On paper, Fox’s Underwater certainly seems like a classic example of the January burnoff, that thing Hollywood does where it uses the first month of the year to rid itself of old projects that just didn’t work out. Costing an estimated $65 million to produce, Underwater was filmed so long ago – the middle of 2017, by some accounts – that when they wrapped production Kristen Stewart hadn’t yet become one of Charlie’s Angels and T.J. Miller hadn’t even started his work on Deadpool 2, which makes this one of his final pre-#MeToo projects. Let that sink in for a moment.
It’s not based on IP. Fox initially promised it would come out in 2018, but that was also back when Fox was owned by the Murdochs. Disney is in charge now, and now the Mouse House is burning off Underwater the same weekend the competition is debuting 1917, Like a Boss, and Just Mercy. So, yeah, the expectations? They be low, and the early box office returns are as depressing as a clown stuffed in a refrigerator. (That Joker reference landed, right?) Underwater is going to make even less than The Grudge, which, I just can’t with that right now.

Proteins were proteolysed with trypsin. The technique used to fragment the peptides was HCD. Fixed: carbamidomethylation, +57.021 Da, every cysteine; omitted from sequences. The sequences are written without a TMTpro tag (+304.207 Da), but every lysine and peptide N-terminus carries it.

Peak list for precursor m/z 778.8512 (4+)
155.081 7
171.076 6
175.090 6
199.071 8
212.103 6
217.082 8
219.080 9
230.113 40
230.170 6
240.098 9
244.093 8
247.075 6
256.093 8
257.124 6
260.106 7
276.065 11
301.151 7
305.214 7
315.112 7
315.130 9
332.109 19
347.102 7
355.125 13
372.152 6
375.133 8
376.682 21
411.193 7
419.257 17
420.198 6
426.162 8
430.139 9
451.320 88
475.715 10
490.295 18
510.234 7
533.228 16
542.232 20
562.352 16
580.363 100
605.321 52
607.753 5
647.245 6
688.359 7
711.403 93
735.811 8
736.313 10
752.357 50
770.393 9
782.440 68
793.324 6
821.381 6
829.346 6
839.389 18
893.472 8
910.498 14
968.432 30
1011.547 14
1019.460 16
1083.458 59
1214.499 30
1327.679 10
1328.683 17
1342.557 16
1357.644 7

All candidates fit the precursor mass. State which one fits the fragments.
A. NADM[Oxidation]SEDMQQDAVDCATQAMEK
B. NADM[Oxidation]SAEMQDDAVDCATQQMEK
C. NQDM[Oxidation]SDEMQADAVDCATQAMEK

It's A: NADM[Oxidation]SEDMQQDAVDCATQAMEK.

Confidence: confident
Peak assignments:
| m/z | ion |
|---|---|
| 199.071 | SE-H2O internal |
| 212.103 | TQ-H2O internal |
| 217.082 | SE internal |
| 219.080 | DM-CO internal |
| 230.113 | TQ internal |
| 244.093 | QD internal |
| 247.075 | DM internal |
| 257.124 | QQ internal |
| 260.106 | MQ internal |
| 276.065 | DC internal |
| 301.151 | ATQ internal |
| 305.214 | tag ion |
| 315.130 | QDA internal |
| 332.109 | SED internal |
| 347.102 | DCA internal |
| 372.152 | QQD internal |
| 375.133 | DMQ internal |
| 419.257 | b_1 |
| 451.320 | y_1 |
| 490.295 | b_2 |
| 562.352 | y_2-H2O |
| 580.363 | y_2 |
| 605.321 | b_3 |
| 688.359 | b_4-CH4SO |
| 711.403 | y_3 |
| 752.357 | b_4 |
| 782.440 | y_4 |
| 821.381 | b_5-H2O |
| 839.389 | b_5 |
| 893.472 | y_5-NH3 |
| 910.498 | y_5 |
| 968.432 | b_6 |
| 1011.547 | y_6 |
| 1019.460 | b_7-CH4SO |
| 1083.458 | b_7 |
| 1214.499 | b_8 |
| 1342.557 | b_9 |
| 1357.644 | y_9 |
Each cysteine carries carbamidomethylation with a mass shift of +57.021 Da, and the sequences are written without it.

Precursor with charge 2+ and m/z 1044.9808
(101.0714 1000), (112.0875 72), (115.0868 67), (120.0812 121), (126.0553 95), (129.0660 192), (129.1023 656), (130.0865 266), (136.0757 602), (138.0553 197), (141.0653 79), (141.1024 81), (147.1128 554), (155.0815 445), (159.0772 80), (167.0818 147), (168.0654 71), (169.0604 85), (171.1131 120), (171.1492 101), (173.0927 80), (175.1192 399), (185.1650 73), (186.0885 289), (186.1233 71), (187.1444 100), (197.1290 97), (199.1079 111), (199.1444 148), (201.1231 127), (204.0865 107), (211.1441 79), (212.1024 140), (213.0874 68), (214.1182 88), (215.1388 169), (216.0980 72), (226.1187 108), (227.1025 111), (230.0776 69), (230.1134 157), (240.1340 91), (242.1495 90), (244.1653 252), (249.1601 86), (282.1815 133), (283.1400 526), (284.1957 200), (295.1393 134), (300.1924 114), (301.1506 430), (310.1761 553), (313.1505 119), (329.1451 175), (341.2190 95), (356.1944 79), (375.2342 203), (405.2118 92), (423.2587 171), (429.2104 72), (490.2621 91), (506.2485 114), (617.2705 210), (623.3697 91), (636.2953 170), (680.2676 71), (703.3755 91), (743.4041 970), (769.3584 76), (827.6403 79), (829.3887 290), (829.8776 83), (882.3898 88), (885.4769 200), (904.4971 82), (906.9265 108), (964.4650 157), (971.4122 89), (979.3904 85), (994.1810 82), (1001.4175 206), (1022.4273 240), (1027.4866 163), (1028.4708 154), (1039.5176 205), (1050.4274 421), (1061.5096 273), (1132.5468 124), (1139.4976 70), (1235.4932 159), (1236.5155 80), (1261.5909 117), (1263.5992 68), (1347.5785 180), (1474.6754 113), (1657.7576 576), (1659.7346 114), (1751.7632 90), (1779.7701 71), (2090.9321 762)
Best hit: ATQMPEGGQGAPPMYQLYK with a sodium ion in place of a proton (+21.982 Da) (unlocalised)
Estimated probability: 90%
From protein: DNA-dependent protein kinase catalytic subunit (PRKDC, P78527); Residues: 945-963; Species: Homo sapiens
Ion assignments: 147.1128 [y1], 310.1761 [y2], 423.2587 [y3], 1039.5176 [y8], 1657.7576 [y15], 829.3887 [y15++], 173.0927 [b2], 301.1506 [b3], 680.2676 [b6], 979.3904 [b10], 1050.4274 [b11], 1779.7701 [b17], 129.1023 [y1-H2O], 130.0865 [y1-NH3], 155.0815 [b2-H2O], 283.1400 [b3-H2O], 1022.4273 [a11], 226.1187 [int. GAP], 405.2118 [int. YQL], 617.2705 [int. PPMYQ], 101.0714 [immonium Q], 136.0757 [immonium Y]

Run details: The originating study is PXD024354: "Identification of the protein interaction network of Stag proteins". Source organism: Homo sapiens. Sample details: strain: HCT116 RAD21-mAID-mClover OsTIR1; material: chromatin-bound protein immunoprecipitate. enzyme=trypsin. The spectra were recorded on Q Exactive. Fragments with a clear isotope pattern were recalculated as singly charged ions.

Here’s the thing, though: Underwater is an absolute blast!
If you’ve seen the trailer, you probably expect Underwater to deliver some predictable The Abyss meets Alien mashup. Instead, you should go into it expecting a survival horror video game brought to life with imagery lifted from all over the place, including the Biohazard series. That’s not always a good thing. The character development is shallow, that is when it’s not entirely non-existent. Loads of plot and backstory seems to have been left on the ocean floor.